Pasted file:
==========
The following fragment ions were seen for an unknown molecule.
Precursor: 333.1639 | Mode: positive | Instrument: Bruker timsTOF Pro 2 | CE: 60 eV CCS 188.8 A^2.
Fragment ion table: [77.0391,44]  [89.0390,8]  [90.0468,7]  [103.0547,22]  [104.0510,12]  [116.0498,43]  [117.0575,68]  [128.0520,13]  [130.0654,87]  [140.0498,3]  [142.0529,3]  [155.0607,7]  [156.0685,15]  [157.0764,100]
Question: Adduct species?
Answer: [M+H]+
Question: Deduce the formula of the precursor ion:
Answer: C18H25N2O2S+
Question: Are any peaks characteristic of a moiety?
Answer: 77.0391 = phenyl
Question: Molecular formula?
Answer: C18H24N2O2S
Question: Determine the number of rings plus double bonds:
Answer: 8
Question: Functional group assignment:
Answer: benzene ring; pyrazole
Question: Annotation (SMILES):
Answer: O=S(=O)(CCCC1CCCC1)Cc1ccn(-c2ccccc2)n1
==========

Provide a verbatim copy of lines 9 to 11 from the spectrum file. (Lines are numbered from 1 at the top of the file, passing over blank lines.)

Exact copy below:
Answer: 77.0391 = phenyl
Question: Molecular formula?
Answer: C18H24N2O2S